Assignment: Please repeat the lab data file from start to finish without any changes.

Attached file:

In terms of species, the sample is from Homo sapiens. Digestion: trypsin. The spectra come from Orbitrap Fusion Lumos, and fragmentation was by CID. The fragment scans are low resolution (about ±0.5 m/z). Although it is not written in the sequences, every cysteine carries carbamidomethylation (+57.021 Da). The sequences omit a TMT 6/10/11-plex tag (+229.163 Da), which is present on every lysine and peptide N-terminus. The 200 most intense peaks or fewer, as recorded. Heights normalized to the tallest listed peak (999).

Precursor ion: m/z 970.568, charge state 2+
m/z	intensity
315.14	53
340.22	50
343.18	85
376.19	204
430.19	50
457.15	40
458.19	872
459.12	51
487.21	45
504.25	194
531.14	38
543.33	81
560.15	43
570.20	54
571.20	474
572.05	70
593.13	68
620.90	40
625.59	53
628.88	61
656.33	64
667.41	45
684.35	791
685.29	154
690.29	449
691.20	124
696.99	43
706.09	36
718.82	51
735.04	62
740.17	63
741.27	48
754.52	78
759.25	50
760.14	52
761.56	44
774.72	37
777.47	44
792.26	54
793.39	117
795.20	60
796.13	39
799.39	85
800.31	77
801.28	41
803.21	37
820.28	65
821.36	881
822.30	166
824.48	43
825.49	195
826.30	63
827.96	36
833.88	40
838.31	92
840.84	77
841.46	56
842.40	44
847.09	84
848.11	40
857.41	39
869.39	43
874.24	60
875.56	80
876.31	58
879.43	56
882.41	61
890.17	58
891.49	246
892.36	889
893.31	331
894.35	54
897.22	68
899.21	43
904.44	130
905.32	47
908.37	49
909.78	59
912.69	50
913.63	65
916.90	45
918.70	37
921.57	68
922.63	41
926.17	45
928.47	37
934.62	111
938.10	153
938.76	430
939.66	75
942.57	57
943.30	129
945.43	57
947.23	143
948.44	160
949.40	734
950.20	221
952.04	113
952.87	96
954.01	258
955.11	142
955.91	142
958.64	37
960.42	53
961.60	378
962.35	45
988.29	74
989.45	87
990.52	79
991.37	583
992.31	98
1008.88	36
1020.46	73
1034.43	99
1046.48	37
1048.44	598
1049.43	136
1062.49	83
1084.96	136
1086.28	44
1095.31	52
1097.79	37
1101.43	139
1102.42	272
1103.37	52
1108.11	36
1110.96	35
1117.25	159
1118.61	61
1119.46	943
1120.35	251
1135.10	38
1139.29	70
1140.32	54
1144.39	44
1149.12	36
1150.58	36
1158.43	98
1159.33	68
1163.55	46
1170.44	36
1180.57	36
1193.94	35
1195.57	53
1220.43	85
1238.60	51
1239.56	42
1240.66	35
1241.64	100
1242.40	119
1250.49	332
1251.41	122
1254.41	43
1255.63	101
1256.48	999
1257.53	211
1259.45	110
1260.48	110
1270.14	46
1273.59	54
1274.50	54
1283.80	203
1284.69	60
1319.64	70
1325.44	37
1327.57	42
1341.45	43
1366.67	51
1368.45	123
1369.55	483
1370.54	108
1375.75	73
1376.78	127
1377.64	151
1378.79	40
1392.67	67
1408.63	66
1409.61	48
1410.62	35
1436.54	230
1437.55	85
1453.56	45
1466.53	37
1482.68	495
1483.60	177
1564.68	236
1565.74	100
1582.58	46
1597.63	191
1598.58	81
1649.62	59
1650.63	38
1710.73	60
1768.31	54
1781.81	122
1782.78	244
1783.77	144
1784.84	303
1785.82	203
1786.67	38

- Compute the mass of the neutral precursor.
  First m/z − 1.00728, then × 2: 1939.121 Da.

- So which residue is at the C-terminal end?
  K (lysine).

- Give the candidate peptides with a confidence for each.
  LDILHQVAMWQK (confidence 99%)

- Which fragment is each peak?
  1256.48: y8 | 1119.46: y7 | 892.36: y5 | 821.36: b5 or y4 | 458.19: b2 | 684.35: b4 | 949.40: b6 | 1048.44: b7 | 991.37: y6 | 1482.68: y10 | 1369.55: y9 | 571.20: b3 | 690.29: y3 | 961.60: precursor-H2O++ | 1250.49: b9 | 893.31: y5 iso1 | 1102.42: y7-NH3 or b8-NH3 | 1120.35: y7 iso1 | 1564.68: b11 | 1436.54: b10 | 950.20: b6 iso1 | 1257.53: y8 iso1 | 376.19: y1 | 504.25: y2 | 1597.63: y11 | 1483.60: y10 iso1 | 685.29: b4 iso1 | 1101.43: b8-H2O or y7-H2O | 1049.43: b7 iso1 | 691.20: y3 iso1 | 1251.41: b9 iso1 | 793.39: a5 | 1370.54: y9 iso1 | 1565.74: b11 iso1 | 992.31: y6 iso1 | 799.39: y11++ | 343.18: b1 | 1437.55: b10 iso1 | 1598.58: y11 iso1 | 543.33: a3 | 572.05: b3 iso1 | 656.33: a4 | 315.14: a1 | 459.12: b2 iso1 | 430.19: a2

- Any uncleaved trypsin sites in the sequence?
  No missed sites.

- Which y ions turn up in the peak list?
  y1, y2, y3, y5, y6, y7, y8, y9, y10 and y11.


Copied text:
In terms of species, the sample is from Homo sapiens. Digestion: trypsin. The spectra come from Orbitrap Fusion Lumos, and fragmentation was by CID. The fragment scans are low resolution (about ±0.5 m/z). Although it is not written in the sequences, every cysteine carries carbamidomethylation (+57.021 Da). The sequences omit a TMT 6/10/11-plex tag (+229.163 Da), which is present on every lysine and peptide N-terminus. The 200 most intense peaks or fewer, as recorded. Heights normalized to the tallest listed peak (999).

Precursor ion: m/z 970.568, charge state 2+
m/z	intensity
315.14	53
340.22	50
343.18	85
376.19	204
430.19	50
457.15	40
458.19	872
459.12	51
487.21	45
504.25	194
531.14	38
543.33	81
560.15	43
570.20	54
571.20	474
572.05	70
593.13	68
620.90	40
625.59	53
628.88	61
656.33	64
667.41	45
684.35	791
685.29	154
690.29	449
691.20	124
696.99	43
706.09	36
718.82	51
735.04	62
740.17	63
741.27	48
754.52	78
759.25	50
760.14	52
761.56	44
774.72	37
777.47	44
792.26	54
793.39	117
795.20	60
796.13	39
799.39	85
800.31	77
801.28	41
803.21	37
820.28	65
821.36	881
822.30	166
824.48	43
825.49	195
826.30	63
827.96	36
833.88	40
838.31	92
840.84	77
841.46	56
842.40	44
847.09	84
848.11	40
857.41	39
869.39	43
874.24	60
875.56	80
876.31	58
879.43	56
882.41	61
890.17	58
891.49	246
892.36	889
893.31	331
894.35	54
897.22	68
899.21	43
904.44	130
905.32	47
908.37	49
909.78	59
912.69	50
913.63	65
916.90	45
918.70	37
921.57	68
922.63	41
926.17	45
928.47	37
934.62	111
938.10	153
938.76	430
939.66	75
942.57	57
943.30	129
945.43	57
947.23	143
948.44	160
949.40	734
950.20	221
952.04	113
952.87	96
954.01	258
955.11	142
955.91	142
958.64	37
960.42	53
961.60	378
962.35	45
988.29	74
989.45	87
990.52	79
991.37	583
992.31	98
1008.88	36
1020.46	73
1034.43	99
1046.48	37
1048.44	598
1049.43	136
1062.49	83
1084.96	136
1086.28	44
1095.31	52
1097.79	37
1101.43	139
1102.42	272
1103.37	52
1108.11	36
1110.96	35
1117.25	159
1118.61	61
1119.46	943
1120.35	251
1135.10	38
1139.29	70
1140.32	54
1144.39	44
1149.12	36
1150.58	36
1158.43	98
1159.33	68
1163.55	46
1170.44	36
1180.57	36
1193.94	35
1195.57	53
1220.43	85
1238.60	51
1239.56	42
1240.66	35
1241.64	100
1242.40	119
1250.49	332
1251.41	122
1254.41	43
1255.63	101
1256.48	999
1257.53	211
1259.45	110
1260.48	110
1270.14	46
1273.59	54
1274.50	54
1283.80	203
1284.69	60
1319.64	70
1325.44	37
1327.57	42
1341.45	43
1366.67	51
1368.45	123
1369.55	483
1370.54	108
1375.75	73
1376.78	127
1377.64	151
1378.79	40
1392.67	67
1408.63	66
1409.61	48
1410.62	35
1436.54	230
1437.55	85
1453.56	45
1466.53	37
1482.68	495
1483.60	177
1564.68	236
1565.74	100
1582.58	46
1597.63	191
1598.58	81
1649.62	59
1650.63	38
1710.73	60
1768.31	54
1781.81	122
1782.78	244
1783.77	144
1784.84	303
1785.82	203
1786.67	38

- Compute the mass of the neutral precursor.
  First m/z − 1.00728, then × 2: 1939.121 Da.

- So which residue is at the C-terminal end?
  K (lysine).

- Give the candidate peptides with a confidence for each.
  LDILHQVAMWQK (confidence 99%)

- Which fragment is each peak?
  1256.48: y8 | 1119.46: y7 | 892.36: y5 | 821.36: b5 or y4 | 458.19: b2 | 684.35: b4 | 949.40: b6 | 1048.44: b7 | 991.37: y6 | 1482.68: y10 | 1369.55: y9 | 571.20: b3 | 690.29: y3 | 961.60: precursor-H2O++ | 1250.49: b9 | 893.31: y5 iso1 | 1102.42: y7-NH3 or b8-NH3 | 1120.35: y7 iso1 | 1564.68: b11 | 1436.54: b10 | 950.20: b6 iso1 | 1257.53: y8 iso1 | 376.19: y1 | 504.25: y2 | 1597.63: y11 | 1483.60: y10 iso1 | 685.29: b4 iso1 | 1101.43: b8-H2O or y7-H2O | 1049.43: b7 iso1 | 691.20: y3 iso1 | 1251.41: b9 iso1 | 793.39: a5 | 1370.54: y9 iso1 | 1565.74: b11 iso1 | 992.31: y6 iso1 | 799.39: y11++ | 343.18: b1 | 1437.55: b10 iso1 | 1598.58: y11 iso1 | 543.33: a3 | 572.05: b3 iso1 | 656.33: a4 | 315.14: a1 | 459.12: b2 iso1 | 430.19: a2

- Any uncleaved trypsin sites in the sequence?
  No missed sites.

- Which y ions turn up in the peak list?
  y1, y2, y3, y5, y6, y7, y8, y9, y10 and y11.